On Monday, September 26, 2016, the first of three presidential debates will take place. For some voters, this will be an occasion to resolve any doubts they have about the candidates. For others, this may be their first and only opportunity to hear the presidential candidate’s respective plans for the future of the United States.
Unfortunately, it appears that only two candidates will be on stage: Hillary Clinton and Donald Trump.
This is because the Commission on Presidential Debates (CPD) has a requirement that the candidates must receive the support of at least 15% of the national electorate, as determined by the average of five selected national public opinion polling organizations, to be invited to the debates.
This 15% qualifying requirement is flawed for one simple reason: the United States uses an Electoral College system and not a national popular vote system. In other words, electoral votes are attributed based on statewide support and not national support. Thus, what really matters is whether a candidate has the ability to win states and receive Electoral College votes, not whether a candidate has support throughout the country. In fact, a candidate’s national support is irrelevant, if he fails to win a single state.
Historically, the country was built on giving power to the states, and allowing for grassroots movements to grow. Disregarding the state electorate, in favor of the national electorate, violates foundational principles in U.S. democracy, and could even be considered unconstitutional. Indeed, by having a “national electorate requirement,” the importance of each individual state is reduced in favor of the national electorate.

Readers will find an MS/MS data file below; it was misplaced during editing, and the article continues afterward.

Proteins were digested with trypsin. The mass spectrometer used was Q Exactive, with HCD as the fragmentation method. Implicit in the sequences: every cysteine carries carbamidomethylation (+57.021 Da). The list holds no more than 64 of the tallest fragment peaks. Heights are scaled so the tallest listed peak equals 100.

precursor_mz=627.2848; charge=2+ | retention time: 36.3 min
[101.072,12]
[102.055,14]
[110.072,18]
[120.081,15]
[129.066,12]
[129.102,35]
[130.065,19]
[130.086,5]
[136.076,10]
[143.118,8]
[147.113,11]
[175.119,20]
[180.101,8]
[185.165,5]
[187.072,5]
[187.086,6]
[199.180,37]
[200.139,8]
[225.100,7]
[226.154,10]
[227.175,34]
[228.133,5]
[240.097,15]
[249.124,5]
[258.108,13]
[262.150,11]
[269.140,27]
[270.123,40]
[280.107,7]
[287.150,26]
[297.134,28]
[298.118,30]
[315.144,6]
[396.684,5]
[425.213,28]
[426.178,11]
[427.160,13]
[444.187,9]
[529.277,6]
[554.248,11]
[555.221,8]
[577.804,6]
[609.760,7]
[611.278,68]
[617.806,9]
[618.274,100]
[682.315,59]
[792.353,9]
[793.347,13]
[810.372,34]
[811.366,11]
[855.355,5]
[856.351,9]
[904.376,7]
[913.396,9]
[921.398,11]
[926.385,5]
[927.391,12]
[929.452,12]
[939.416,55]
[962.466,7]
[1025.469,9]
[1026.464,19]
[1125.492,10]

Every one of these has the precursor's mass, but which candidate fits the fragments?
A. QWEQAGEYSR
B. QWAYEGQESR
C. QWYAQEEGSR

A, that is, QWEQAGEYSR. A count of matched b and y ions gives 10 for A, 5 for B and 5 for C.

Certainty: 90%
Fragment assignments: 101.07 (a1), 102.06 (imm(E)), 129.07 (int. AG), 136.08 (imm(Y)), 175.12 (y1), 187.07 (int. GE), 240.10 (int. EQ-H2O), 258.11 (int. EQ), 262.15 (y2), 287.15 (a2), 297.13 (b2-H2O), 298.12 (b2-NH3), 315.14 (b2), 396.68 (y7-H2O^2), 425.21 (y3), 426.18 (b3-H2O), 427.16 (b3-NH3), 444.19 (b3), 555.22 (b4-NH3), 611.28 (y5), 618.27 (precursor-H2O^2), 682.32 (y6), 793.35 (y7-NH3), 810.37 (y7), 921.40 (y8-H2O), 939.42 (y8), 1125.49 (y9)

It is understandable that the CPD wants to limit the presidential debates to candidates who actually have a chance to win the presidency. The moment is far too important for distractions. Therefore, the fair and logical solution to presidential debate requirements should be the following:
If a candidate is registered in a majority of states, and is polling significantly in a single state, then the candidate deserves to have his voice heard on the debate stage.
This requirement would maintain the focus on credible candidates while giving an opportunity for candidates with grassroots support to be represented. To be invited to the debates, candidates would simply concentrate their efforts on ballot registration, and attempt to gather significant support in the state of their choosing. Ballot and Constitutional requirements are tough enough.
To put into perspective in this current election cycle, the Libertarian nominee, Gary Johnson, will be on the ballot in all 50 states, and could potentially win a number of states, yet he will not be given an opportunity to speak during the presidential debates. How is he expected to receive a significant percentage of the national electorate without being given the chance to speak to a national audience?
In sum, the purpose of the presidential debates is to help voters gather information on credible candidates. Candidates who are able to win states are credible candidates, and credible candidates should be given an opportunity to debate. It's that simple.